Imagine that you’re up for a new job that you’d like very much. At the end of a long hiring process, the HR manager asks you to name your price. You propose a salary that you believe to be ambitious, expecting some haggling to follow. Instead, the HR manager smiles and holds out her hand to seal the deal. Immediately sensing that you asked for too little, you feel deflated and undervalued even before your first day at work.
In negotiation, we’re often excited to close a deal. But at times, the fact that we’ve “won” a prize means that we’ve become the latest victim of the winner’s curse. Fortunately, there are steps you can take to avoid the winner’s curse in negotiations, auctions, and “negotiauctions” (negotiation-auction hybrids).
What Is the Winner’s Curse?
In negotiation, the winner’s curse occurs when we set our goals too low. “The winner’s curse occurs when a negotiator makes an offer that is immediately accepted by the other party,” writes Kellogg School of Management professor Leigh Thompson in her book The Mind and Heart of the Negotiator.
More specifically, negotiators can fall prey to the winner’s curse when they overbid due to their failure to “consider the information advantage of the other party,” write Harvard Business School professors Deepak Malhotra and Max H. Bazerman in their book Negotiation Genius: How to Overcome Obstacles and Achieve Brilliant Results at the Bargaining Table and Beyond (Bantam, 2007). That is, we may fail to consider that the other party is most likely to accept our offer when we have offered too much (or asked for too little), note Malhotra and Bazerman.
In auctions with multiple bidders and in negotiauctions, the winner’s curse arises when a winning bidder’s assessment of the value of an item is higher than that of other bidders, writes Harvard Business School and Harvard Law School professor Guhan Subramanian in his book Dealmaking: The New Strategy of Negotiauctions (W.W. Norton, 2011). If a room full of people is bidding for a jar of coins of unknown value, for instance, the average of all of their bids is likely to be closest to the coins’ actual value, research shows. Thus, the person who makes the highest bid likely will have paid too much—and may end up feeling “cursed” and regretful.
Avoiding the Winner’s Curse
How can you avoid being the next victim of the winner’s curse? Add the following negotiation skills from the experts to your toolkit:
- In negotiations, anticipate how you’ll feel if your offer is immediately accepted. People who fall prey to the winner’s curse in a one-on-one negotiation typically are surprised when their counterpart quickly accepts their offer. To avoid being surprised (and cursed), before making an offer, imagine how you’d feel if the other party jumped at your offer, suggest Malhotra and Bazerman in Negotiation Genius. Then ask yourself, “Would her quick acceptance mean she knows more about the item’s value than I do?” If so, adjust your offer and perhaps search for new sources of value creation.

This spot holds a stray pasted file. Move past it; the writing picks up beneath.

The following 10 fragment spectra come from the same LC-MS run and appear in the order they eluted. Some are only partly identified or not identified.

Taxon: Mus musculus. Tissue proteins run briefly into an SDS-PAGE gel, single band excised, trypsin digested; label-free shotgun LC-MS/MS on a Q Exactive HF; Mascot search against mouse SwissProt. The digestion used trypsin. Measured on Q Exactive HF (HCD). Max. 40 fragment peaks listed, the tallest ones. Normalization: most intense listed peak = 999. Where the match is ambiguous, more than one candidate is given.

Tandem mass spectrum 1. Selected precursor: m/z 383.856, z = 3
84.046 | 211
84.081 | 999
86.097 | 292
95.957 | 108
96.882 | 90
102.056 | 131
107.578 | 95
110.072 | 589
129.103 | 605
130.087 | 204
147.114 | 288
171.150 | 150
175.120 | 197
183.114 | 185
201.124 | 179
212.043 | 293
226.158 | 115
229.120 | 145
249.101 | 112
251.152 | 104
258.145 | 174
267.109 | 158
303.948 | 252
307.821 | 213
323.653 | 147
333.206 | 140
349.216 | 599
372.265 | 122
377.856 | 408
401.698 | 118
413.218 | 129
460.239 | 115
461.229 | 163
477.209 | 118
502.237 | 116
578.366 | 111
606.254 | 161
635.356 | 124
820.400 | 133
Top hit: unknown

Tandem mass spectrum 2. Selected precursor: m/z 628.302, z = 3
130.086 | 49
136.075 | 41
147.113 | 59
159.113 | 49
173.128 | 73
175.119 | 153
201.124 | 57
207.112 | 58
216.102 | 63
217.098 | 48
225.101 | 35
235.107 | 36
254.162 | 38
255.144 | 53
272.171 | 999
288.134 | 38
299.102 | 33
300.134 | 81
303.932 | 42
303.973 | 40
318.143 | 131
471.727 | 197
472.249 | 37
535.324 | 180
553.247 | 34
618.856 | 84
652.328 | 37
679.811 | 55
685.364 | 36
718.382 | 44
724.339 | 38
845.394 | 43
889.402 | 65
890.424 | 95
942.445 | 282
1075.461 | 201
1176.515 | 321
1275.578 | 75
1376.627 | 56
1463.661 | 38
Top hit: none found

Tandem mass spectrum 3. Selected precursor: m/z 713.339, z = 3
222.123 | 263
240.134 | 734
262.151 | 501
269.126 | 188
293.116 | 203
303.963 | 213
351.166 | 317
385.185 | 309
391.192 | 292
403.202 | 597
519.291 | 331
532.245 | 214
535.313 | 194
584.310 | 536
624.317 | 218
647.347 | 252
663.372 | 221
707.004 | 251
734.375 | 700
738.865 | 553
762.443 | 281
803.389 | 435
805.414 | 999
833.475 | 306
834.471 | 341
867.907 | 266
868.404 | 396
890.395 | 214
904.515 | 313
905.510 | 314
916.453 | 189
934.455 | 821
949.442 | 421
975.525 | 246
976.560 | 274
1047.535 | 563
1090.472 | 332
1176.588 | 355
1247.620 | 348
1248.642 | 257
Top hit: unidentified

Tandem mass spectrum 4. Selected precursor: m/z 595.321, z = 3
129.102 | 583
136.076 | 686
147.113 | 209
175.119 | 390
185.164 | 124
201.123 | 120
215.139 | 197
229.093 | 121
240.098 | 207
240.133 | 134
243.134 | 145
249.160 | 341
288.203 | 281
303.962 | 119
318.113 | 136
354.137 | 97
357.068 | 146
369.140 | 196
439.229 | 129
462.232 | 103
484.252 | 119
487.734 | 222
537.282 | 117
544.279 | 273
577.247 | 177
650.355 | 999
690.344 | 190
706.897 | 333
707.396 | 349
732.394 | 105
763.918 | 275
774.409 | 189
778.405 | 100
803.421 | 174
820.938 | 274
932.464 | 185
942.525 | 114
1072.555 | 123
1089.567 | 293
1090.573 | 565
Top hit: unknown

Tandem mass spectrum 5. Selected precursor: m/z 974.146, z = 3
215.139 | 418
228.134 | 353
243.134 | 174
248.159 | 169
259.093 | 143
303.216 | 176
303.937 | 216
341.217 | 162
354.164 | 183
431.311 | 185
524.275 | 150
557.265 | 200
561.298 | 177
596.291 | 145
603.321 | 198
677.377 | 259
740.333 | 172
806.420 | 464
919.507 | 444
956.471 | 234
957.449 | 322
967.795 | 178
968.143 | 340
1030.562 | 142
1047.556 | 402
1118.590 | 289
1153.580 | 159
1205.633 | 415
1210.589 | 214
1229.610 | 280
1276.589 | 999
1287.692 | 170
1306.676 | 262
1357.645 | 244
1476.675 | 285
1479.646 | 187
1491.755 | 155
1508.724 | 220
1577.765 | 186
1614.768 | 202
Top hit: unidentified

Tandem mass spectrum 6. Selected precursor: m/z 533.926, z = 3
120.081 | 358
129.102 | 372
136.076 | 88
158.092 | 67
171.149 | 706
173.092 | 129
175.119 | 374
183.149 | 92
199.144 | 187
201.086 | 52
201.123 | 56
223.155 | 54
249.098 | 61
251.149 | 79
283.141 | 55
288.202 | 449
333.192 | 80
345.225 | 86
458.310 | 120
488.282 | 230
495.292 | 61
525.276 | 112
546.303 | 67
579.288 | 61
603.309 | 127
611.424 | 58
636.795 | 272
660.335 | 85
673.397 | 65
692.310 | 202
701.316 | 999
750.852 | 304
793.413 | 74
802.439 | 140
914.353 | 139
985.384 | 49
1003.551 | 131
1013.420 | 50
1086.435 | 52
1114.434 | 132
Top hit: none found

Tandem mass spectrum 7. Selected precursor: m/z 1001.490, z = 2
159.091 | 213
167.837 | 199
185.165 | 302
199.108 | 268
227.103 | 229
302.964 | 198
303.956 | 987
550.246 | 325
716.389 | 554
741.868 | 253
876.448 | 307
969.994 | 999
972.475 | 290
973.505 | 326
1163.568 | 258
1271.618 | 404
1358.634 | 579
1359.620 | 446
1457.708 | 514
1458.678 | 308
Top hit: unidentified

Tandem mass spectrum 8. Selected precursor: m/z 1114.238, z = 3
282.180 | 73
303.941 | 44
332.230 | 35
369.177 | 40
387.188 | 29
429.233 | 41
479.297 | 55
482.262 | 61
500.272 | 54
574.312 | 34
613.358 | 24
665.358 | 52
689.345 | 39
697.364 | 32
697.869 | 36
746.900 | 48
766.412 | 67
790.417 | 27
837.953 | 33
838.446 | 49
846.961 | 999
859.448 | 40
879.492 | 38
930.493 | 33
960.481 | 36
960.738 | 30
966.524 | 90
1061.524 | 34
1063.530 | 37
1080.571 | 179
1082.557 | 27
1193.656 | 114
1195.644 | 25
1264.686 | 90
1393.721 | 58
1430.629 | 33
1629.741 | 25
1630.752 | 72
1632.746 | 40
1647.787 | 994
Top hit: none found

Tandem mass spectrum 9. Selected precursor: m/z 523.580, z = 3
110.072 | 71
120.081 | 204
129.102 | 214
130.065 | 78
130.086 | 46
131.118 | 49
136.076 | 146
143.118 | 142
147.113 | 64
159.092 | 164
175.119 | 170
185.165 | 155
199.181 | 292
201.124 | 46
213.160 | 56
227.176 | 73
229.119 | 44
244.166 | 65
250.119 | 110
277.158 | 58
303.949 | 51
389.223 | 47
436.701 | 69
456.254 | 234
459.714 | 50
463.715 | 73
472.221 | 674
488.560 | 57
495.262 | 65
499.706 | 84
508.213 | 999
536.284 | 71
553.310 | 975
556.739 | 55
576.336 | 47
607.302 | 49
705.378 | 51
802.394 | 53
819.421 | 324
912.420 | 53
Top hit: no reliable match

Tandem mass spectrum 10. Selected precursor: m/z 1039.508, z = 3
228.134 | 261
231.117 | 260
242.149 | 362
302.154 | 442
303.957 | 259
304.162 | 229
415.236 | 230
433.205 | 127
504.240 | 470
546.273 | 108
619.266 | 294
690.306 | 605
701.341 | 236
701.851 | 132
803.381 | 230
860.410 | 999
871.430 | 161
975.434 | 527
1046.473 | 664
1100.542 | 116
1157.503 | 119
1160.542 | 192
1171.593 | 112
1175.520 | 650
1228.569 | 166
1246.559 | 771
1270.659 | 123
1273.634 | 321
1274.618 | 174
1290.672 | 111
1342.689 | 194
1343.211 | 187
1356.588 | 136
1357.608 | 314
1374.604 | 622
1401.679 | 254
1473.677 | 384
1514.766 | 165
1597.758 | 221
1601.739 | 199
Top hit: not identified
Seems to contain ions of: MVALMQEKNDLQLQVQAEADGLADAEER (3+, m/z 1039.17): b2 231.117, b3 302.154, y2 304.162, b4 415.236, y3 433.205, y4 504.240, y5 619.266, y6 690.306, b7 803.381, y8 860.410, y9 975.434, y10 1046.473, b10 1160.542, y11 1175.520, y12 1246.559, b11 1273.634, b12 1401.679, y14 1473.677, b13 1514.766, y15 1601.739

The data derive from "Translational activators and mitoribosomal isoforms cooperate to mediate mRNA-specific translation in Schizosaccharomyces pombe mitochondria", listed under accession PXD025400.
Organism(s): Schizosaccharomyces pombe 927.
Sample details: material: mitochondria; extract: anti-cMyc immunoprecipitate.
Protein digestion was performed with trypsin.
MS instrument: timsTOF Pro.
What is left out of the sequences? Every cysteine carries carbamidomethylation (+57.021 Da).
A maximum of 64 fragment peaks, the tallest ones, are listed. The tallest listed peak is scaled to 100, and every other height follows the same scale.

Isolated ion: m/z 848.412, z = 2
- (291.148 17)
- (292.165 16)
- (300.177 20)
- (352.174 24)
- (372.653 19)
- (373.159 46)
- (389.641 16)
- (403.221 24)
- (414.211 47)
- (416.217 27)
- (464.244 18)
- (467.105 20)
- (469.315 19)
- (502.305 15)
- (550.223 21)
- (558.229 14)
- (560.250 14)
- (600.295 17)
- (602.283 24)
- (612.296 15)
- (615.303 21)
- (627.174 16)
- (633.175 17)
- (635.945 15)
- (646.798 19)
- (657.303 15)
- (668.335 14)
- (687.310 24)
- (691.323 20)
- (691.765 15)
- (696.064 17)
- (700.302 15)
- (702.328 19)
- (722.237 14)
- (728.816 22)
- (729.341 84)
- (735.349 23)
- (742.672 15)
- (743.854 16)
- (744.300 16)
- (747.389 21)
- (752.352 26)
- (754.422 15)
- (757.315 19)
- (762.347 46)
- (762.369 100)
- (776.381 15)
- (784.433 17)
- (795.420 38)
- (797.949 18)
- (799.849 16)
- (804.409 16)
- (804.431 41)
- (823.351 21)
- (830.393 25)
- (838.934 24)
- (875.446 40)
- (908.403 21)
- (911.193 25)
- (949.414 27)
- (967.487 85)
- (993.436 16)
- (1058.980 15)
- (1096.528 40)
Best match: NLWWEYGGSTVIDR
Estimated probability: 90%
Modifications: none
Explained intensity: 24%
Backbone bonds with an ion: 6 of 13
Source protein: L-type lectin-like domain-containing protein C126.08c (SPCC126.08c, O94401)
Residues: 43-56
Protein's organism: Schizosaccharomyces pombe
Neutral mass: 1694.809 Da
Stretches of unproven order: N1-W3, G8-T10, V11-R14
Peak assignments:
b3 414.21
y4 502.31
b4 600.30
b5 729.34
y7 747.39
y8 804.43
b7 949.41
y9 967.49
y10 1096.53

- Look for objective, expert advice. If there’s a chance the other party knows more about the value of the item at stake than you do, seek out an unbiased valuation from an expert, such as a mechanic in the case of a used car or a professional inspector in the case of a house, advise Malhotra and Bazerman. You also may be able to research the value of an item on the Internet. An unbiased, expert estimate can level the playing field and help you avoid the winner’s curse.
- Determine if you have an edge. The winning bidder in an auction is not always cursed, writes Subramanian in Dealmaking. Sometimes it may be the case that you value an item more than other bidders do. For example, for sentimental reasons, you may value a rare book written by your great-grandfather more than other bidders do. At other times, you may be more knowledgeable than other bidders about an item’s value. If you believe you would bring greater expertise than other bidders to a small company that’s being sold, you might feel comfortable making the highest bid. When you have this type of edge, the winner’s curse may not need to be a concern.
Have you ever been the victim of the winner’s curse?